{b: w, c: w + 1, a: w, f: w + 1, d: 1, e: 0},
 {b: 1, c: w, a: w + 1, f: w + 1, d: w, e: 0},
 {b: w, c: 1, a: 1, f: w + 1, d: 1, e: 1},
 {b: 1, c: 1, a: 1, f: w + 1, d: w, e: 1},
 {b: w, c: 0, a: w + 1, f: w + 1, d: 1, e: w},
 {b: 1, c: w + 1, a: 0, f: w + 1, d: w, e: w},
 {b: w, c: w, a: 0, f: w + 1, d: 1, e: w + 1},
 {b: 1, c: 0, a: w, f: w + 1, d: w, e: w + 1}]

This can be done in any finite extension of GF(2) using the same trick, for example:

sage: n = 2^6
sage: I = R.ideal([1+a+c+e, b+d+f, 1+a*e+c*e+a*c, b*e+a*f+c*f+e*d+b*c+a*d, b*f+f*d+b*d] + [x^n+x for x in R.gens()])
sage: I.variety(GF(n,'w'))
[here you get a dictionary of 8191 solutions]

Now, if you want to go to the algebraic closure, you can not solve the dimension issue as before, so, if you have enough equations (e.g adding a+c and b^8+b), you can do:

sage: K = GF(2).algebraic_closure()
sage: I = R.ideal([1+a+c+e, b+d+f, 1+a*e+c*e+a*c, b*e+a*f+c*f+e*d+b*c+a*d, b*f+f*d+b*d, a+c, b^8+b])
sage: I.variety(K)
[{b: 0, c: 1, a: 1, f: 0, d: 0, e: 1},
 {b: z3^2 + z3, c: 1, a: 1, f: z6^2 + z6, d: z6^5 + z6^2, e: 1},
 {b: z3^2 + z3 + 1, c: 1, a: 1, f: z6^3, d: z6^5 + z6^3 + z6 + 1, e: 1},
 {b: 1, c: 1, a: 1, f: z2, d: z2 + 1, e: 1},
 {b: 1, c: 1, a: 1, f: z2 + 1, d: z2, e: 1},
 {b: z3, c: 1, a: 1, f: z6^4 + z6^2, d: z6^5 + 1, e: 1},
 {b: z3 + 1, c: 1, a: 1, f: z6^4 + z6^3 + z6 + 1, d: z6^5 + z6^3 + z6^2 + z6 + 1, e: 1},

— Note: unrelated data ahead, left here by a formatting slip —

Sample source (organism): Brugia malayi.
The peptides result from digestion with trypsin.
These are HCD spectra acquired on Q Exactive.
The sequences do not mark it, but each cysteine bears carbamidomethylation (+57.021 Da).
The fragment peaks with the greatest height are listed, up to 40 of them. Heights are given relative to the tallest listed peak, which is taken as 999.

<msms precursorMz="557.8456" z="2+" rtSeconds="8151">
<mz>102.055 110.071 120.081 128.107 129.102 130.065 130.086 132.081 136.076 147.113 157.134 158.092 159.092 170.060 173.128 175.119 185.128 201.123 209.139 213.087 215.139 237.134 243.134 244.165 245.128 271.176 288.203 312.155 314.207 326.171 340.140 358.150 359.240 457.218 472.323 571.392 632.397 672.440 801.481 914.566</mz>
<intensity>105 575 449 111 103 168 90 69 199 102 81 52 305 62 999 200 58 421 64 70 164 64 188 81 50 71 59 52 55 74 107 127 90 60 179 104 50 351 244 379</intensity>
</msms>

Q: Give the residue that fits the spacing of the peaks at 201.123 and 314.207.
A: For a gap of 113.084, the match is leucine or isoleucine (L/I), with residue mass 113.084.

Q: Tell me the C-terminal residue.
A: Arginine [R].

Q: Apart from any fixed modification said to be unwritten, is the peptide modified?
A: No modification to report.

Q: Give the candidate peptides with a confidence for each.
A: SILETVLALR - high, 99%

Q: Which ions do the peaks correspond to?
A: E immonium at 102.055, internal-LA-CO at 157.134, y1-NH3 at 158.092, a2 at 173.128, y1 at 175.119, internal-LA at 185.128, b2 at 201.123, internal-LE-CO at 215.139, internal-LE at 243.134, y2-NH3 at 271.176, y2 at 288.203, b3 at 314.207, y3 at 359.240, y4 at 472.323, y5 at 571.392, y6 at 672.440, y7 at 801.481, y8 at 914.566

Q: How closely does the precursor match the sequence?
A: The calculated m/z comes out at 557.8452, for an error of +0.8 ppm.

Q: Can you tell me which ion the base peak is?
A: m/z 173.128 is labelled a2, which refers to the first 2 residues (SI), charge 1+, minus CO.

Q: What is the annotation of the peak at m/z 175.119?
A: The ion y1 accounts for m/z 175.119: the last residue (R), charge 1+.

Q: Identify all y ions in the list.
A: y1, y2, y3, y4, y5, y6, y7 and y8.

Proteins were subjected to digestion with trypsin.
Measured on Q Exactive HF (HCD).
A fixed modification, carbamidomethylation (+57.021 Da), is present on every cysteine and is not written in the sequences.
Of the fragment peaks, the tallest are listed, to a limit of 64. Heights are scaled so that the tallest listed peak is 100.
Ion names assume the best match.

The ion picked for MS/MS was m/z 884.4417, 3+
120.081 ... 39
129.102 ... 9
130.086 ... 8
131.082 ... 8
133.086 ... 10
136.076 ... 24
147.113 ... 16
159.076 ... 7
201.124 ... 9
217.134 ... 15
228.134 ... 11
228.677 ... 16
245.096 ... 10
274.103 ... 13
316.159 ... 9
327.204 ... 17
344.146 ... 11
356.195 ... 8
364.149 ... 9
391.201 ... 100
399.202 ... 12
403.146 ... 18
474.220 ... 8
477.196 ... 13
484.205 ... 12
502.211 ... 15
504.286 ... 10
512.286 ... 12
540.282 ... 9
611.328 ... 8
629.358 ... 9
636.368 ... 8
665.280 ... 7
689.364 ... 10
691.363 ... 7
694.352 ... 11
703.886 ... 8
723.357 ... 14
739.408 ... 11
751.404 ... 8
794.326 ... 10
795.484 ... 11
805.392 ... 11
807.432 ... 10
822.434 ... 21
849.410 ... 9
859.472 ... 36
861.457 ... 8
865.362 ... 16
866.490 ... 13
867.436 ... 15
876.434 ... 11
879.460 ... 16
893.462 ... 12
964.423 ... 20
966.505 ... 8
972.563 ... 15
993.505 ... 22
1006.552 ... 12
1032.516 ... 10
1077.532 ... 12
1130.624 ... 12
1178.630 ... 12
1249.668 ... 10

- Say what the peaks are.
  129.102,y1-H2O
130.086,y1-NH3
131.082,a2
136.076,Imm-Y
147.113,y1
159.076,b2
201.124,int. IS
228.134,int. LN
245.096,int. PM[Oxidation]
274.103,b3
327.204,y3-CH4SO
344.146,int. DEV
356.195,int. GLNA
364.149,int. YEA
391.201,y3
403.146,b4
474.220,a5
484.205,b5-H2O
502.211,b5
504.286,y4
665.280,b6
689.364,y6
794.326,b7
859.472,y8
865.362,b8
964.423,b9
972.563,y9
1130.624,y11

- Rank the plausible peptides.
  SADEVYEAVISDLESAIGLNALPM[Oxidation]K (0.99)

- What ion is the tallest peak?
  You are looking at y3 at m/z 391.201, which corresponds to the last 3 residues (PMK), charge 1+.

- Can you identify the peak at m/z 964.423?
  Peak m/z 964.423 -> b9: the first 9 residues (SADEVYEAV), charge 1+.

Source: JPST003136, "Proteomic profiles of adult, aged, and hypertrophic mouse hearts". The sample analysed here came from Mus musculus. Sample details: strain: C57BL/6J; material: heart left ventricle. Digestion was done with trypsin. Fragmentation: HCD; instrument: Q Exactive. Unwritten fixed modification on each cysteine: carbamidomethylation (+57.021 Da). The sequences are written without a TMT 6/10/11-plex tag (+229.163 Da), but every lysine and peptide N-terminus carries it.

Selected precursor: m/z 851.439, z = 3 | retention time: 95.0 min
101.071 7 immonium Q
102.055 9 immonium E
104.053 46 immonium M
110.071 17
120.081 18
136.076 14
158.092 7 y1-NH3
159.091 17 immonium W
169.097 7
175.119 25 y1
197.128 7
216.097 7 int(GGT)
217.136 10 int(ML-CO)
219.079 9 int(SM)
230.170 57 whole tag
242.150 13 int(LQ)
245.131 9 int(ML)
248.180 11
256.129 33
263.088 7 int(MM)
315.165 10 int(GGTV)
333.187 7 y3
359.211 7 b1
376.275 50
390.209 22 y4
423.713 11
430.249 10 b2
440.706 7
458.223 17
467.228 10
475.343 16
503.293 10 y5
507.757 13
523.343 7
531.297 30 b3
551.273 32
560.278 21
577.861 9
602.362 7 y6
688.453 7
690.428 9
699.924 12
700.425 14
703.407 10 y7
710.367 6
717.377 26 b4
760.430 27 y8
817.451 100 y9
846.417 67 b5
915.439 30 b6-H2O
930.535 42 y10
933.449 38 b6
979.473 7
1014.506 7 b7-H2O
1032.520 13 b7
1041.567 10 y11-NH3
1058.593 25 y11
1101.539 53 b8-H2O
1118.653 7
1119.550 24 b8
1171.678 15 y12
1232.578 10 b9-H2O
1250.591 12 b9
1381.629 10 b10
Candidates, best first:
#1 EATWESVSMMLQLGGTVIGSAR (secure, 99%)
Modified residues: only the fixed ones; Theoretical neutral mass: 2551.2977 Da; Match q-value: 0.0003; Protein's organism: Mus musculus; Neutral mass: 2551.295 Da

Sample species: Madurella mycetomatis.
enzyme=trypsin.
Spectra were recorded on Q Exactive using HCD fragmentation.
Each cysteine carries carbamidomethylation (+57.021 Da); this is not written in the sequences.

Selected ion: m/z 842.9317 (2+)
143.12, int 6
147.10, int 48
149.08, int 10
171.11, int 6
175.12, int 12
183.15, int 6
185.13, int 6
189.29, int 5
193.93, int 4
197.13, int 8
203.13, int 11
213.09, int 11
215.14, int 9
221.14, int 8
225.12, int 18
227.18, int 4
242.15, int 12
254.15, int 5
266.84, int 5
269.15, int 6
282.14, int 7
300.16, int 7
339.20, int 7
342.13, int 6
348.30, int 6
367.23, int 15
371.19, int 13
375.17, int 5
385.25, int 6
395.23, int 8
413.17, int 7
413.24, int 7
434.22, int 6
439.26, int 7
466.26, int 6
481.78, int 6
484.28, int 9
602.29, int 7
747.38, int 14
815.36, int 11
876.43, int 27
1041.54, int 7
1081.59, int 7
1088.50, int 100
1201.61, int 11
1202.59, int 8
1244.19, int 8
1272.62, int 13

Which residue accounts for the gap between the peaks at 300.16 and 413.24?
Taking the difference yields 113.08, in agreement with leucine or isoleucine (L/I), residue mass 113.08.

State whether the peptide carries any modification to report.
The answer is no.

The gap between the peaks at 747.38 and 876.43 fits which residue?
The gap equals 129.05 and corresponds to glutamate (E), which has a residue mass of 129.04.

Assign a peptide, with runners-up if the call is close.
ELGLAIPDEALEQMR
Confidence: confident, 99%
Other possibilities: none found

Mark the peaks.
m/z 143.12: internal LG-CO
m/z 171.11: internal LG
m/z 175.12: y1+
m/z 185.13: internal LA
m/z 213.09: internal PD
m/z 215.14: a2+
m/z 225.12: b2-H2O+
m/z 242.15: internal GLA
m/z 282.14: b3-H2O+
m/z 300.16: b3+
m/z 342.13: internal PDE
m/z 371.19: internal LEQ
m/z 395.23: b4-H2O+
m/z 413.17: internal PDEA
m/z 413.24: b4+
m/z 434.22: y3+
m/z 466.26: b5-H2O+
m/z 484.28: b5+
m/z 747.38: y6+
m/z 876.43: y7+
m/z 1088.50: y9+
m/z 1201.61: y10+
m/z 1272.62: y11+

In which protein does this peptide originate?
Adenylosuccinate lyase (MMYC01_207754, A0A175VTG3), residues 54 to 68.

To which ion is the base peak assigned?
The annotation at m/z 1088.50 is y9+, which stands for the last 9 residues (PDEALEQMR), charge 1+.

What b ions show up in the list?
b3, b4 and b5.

{b: z3, c: 1, a: 1, f: z6^5 + 1, d: z6^4 + z6^2, e: 1},
 {b: z3^2 + z3, c: 1, a: 1, f: z6^5 + z6^2, d: z6^2 + z6, e: 1},
 {b: z3^2, c: 1, a: 1, f: z6^5 + z6^2 + z6 + 1, d: z6^5 + z6^4, e: 1},
 {b: z3^2 + 1, c: 1, a: 1, f: z6^5 + z6^3 + 1, d: z6^5 + z6^4 + z6^3 + z6^2 + z6 + 1, e: 1},
 {b: z3^2 + z3 + 1, c: 1, a: 1, f: z6^5 + z6^3 + z6 + 1, d: z6^3, e: 1},
 {b: z3 + 1, c: 1, a: 1, f: z6^5 + z6^3 + z6^2 + z6 + 1, d: z6^4 + z6^3 + z6 + 1, e: 1},
 {b: z3^2, c: 1, a: 1, f: z6^5 + z6^4, d: z6^5 + z6^2 + z6 + 1, e: 1},
 {b: z3^2 + 1, c: 1, a: 1, f: z6^5 + z6^4 + z6^3 + z6^2 + z6 + 1, d: z6^5 + z6^3 + 1, e: 1}]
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This is a very nice answer. Thanks very much. Can I check only the existence of a solution in the algebraic closure for example, without adding extra equations? I assume the answer to it is No as otherwise sage might have just solved it as this doesn't seem to be a problem whose solution's existence is much easier compared to the solution itself.

arpit gravatar imagearpit ( 2018-10-30 19:53:38 -0600 )edit
1

If you just want to know the existence of some solutions in the algebraic closure, you can look at the dimension of the ideal:

sage: I = R.ideal([1+a, a])
sage: I.dimension()
-1
sage: I = R.ideal([1+a])
sage: I.dimension()
5
tmonteil gravatar imagetmonteil ( 2018-10-31 04:38:15 -0600 )edit

Thank you. Also, you used the equations $x^n+x$ as tautological equations for arbitrary $\mathbb{GF}(n)$. I know that for $n=4$, one has $x^4+x$ but for higher powers (i.e. $\alpha$) of 2 in $n=2^\alpha$, the form of the polynomial should be different. https://en.wikipedia.org/wiki/Finite_... Is there a general form of this polynomial for an arbitrary $n$?

arpit gravatar imagearpit ( 2018-11-01 21:01:06 -0600 )edit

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Asked: 2018-10-30 16:51:36 -0600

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Last updated: Oct 30